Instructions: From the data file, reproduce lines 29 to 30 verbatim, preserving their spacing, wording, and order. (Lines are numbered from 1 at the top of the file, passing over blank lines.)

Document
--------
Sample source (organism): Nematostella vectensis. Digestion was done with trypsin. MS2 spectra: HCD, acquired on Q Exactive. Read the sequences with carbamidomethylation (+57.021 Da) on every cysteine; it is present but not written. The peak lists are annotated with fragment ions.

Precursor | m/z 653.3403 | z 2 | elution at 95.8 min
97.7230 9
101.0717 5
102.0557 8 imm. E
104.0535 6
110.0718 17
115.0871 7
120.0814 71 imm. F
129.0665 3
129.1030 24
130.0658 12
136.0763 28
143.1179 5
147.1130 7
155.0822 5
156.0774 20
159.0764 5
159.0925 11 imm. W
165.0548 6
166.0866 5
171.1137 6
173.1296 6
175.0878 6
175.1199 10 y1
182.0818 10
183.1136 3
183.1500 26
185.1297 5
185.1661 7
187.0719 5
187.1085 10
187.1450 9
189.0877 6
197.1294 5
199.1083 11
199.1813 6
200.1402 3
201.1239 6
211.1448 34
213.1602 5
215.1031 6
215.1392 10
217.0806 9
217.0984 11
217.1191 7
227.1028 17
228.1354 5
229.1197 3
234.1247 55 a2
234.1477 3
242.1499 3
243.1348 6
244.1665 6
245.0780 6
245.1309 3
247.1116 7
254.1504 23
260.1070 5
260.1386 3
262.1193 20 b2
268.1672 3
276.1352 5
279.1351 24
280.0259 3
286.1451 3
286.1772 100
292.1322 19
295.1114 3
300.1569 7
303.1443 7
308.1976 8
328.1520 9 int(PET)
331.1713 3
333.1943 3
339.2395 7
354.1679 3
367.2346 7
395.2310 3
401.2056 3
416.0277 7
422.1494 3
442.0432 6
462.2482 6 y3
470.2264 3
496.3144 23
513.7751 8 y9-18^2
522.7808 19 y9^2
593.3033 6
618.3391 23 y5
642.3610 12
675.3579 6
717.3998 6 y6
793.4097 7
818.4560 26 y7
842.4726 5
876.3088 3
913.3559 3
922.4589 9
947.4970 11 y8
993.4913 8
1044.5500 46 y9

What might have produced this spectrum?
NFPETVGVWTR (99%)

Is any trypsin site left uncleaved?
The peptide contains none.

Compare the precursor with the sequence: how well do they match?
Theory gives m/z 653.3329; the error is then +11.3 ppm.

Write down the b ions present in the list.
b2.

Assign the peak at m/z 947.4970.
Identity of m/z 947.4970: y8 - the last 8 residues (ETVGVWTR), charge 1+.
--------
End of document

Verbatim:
185.1297 5
185.1661 7